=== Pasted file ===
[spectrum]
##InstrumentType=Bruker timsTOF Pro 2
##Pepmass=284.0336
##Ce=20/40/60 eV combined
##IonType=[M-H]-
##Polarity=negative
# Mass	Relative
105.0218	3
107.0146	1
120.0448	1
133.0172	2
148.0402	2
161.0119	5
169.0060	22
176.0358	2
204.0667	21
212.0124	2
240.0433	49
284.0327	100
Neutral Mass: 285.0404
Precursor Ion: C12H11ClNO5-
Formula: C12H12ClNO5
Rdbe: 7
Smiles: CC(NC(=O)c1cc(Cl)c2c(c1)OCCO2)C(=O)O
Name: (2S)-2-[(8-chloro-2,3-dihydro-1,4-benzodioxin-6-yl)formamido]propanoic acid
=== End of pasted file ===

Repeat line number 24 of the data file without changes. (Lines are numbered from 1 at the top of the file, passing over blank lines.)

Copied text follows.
Smiles: CC(NC(=O)c1cc(Cl)c2c(c1)OCCO2)C(=O)O